The future is unclear for landholders with existing wind turbines – and for any future wind-power projects – as the federal government considers the recommendations of a review into the Renewable Energy Target scheme.
The review, released recently, recommends a halt to the scheme it claims is costing taxpayers $422 billion in industry subsidies.
It advocates that the government either stops the subsidy for any new entrants and phase-out support by 2030, or introduce new power setups only where demand in electricity is rising.
Clean Energy Council policy director Russell Marsh said that if either of these recommendations were taken on board by the government it would have a significant impact on renewable power sources in SA, particularly wind.
He said SA had the largest number of wind farms in Australia, and in July had a record 43 per cent of its power supplied by wind.
The end of the renewable energy target would see no new developments, and there would also be a significant effect on existing developments.
“If what the revenue companies get for their output is reduced it will have an impact on their financial viability,” Mr Marsh said.
“It is too early to say what impact that will have on the landholders with wind turbines installed.”
He said none of the recommendations would be positive for the renewable energy industry and would have a negative impact on the cost of power for consumers.
Predictive modelling, used in the review process, showed that within the next decade some of the wind technologies would be cost-effective compared with other traditional power supplies.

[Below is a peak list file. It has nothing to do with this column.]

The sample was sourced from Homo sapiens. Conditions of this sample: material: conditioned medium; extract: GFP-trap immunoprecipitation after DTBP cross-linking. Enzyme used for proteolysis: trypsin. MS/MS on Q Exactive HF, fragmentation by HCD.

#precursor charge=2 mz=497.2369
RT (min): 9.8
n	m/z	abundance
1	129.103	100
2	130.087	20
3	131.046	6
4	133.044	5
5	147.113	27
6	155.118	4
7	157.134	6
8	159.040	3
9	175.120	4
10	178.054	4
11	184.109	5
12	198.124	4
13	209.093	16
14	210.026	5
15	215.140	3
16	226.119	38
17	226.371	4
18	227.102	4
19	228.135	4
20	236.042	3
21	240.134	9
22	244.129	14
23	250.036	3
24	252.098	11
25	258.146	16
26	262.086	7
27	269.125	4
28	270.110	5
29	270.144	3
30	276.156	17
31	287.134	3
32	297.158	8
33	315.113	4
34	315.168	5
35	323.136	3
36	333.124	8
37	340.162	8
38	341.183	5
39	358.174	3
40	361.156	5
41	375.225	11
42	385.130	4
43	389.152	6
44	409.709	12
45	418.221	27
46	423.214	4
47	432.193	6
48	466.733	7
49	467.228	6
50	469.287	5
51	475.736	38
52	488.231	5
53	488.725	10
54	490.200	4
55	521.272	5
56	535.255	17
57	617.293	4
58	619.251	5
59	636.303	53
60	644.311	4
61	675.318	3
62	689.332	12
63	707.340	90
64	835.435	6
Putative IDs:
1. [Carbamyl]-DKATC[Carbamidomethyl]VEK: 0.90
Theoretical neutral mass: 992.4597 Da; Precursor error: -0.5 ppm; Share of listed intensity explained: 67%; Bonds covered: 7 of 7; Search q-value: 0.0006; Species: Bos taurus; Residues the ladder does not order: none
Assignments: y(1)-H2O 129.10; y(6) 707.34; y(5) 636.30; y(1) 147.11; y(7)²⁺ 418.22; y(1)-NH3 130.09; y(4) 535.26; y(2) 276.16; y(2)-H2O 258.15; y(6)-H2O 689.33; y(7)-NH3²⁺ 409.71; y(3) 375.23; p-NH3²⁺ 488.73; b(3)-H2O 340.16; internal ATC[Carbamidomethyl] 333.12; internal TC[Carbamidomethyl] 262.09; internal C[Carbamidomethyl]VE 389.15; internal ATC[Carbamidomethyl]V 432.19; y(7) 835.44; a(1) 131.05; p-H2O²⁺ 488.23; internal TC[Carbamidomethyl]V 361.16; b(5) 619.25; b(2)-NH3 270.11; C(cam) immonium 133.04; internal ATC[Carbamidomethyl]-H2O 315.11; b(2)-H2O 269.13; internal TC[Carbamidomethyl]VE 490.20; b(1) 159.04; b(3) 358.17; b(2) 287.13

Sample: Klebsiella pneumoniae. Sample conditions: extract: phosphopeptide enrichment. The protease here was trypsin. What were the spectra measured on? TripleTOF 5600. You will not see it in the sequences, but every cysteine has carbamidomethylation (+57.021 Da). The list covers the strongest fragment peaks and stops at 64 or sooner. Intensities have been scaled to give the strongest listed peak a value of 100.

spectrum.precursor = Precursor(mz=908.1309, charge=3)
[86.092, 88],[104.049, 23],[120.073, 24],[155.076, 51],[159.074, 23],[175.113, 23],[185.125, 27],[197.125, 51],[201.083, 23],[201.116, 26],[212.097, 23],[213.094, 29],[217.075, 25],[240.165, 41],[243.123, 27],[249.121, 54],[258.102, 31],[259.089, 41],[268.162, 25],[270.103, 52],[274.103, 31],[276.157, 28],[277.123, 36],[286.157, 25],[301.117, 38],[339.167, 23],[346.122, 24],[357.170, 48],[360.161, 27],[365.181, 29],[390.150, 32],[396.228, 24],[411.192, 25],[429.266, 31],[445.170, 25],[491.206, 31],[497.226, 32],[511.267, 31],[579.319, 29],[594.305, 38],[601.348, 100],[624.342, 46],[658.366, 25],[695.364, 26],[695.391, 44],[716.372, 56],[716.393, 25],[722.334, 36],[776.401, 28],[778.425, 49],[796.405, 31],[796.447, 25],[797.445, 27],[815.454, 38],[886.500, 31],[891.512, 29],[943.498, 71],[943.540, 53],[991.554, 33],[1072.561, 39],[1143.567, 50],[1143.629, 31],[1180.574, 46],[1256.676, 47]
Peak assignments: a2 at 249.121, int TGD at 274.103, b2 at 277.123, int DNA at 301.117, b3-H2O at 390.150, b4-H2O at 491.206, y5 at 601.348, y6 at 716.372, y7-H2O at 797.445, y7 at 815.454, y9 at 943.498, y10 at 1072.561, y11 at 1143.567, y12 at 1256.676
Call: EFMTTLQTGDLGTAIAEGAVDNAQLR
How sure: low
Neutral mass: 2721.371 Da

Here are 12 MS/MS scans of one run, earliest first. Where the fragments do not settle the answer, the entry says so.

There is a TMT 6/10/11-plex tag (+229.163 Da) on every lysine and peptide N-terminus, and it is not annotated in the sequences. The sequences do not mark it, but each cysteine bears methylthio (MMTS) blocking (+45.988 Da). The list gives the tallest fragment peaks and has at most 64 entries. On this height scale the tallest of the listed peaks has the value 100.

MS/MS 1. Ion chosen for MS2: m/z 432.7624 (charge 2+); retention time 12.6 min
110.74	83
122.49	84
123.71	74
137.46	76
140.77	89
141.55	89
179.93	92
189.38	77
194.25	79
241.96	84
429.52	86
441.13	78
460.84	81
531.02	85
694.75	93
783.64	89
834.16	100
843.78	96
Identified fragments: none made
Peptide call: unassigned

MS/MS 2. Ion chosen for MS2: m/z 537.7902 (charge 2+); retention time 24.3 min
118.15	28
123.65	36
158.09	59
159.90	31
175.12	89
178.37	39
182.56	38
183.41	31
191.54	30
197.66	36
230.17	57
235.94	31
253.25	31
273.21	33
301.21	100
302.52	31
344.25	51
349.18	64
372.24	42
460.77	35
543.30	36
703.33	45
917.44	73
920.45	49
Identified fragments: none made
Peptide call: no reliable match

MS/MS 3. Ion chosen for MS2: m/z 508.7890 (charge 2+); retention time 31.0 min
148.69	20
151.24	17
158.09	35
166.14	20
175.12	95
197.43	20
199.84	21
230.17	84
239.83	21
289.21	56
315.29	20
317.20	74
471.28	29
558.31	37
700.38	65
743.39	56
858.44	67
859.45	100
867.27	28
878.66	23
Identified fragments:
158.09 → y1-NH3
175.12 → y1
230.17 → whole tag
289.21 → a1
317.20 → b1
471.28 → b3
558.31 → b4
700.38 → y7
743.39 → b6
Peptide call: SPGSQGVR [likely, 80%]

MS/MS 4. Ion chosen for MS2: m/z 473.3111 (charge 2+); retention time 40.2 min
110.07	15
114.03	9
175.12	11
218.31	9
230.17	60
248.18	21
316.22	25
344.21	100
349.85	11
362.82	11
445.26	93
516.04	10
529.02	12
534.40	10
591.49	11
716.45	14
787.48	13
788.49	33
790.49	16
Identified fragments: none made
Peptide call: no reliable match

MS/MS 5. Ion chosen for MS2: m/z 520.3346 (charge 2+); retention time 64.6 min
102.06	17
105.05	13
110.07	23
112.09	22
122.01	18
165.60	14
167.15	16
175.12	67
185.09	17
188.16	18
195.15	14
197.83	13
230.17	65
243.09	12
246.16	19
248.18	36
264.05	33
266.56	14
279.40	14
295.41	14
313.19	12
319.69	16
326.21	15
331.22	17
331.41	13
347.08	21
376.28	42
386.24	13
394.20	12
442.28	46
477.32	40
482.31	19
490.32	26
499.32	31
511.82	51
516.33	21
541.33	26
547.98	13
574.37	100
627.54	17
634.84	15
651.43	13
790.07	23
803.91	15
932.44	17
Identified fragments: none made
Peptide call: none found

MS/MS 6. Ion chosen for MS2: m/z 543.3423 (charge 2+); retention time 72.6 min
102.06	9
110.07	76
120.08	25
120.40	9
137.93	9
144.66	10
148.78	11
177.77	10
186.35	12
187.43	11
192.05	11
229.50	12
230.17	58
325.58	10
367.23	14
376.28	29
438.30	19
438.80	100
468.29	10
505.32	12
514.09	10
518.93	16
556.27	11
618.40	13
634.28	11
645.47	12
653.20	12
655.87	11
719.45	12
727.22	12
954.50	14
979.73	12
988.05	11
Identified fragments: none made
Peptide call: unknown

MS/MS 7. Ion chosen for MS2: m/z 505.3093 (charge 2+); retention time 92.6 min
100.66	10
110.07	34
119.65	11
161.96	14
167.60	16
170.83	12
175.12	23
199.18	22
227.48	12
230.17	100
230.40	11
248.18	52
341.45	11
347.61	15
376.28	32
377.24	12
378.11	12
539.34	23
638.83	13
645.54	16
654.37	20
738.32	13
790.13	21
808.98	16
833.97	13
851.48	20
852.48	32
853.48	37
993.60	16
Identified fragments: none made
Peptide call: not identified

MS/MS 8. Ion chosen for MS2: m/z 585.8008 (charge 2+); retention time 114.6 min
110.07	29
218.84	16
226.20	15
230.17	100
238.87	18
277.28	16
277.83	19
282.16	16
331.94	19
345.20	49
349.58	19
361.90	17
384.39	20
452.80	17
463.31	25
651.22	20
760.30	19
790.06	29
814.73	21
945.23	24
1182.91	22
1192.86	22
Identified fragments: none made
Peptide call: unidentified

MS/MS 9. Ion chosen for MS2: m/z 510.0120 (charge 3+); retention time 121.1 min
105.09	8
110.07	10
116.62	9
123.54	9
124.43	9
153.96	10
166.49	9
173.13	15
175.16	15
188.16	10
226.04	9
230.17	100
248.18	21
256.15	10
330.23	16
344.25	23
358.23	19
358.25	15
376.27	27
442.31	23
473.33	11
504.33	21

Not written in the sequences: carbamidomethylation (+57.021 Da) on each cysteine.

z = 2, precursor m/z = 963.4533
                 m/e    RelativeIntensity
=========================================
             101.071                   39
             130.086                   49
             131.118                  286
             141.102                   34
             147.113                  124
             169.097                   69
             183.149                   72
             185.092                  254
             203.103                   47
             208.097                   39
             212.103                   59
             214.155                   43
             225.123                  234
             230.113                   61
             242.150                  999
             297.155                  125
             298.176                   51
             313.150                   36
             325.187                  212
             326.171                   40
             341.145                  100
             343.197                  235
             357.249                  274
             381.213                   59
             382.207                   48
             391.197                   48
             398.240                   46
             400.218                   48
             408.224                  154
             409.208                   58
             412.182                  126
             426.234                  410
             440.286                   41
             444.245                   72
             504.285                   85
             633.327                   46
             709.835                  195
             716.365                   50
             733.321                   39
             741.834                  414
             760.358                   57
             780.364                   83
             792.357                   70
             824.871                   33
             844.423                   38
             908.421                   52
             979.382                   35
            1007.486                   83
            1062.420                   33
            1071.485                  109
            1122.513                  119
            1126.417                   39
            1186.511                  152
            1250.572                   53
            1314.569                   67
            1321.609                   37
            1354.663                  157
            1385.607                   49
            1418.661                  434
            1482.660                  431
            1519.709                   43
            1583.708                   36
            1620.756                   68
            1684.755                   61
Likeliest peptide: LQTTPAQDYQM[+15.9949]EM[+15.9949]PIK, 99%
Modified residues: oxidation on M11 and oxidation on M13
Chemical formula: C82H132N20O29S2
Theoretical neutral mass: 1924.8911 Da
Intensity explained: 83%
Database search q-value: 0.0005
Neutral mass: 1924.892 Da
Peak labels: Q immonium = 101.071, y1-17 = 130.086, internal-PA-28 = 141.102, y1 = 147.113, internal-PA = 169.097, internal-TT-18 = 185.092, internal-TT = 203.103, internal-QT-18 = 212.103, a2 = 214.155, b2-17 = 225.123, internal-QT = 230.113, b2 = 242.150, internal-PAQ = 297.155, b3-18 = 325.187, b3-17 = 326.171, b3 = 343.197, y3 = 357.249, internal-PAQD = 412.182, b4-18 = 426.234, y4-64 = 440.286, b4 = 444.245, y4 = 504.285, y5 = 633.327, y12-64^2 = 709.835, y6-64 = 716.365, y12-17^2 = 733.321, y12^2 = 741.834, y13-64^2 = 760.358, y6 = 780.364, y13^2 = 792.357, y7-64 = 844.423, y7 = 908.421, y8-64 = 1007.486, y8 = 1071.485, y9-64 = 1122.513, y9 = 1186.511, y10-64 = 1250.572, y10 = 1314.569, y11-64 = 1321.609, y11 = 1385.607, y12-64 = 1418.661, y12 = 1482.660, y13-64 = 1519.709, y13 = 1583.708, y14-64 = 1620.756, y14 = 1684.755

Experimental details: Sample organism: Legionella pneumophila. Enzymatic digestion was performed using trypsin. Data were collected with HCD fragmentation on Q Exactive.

“We would no longer need subsidies – it would stand on its own feet,” Mr Marsh said.
If the review recommendations were taken up, the industry “stands no chance of getting there”.
State Mineral Resources & Energy Minister Tom Koutsantonis said SA had a long history in pursuing renewable investments in power, with low carbon-based energy generation contributing significantly to SA’s electricity.
He said there had been a state target, above the 20pc of the federal government, to source 33pc of its electricity needs from renewable sources by 2020.
“In 2012-13, wind made up 27pc and solar energy 4pc of total electricity generation in the state, so we are well on the way,” he said.
* Full report in Stock Journal, September 11, 2014 issue.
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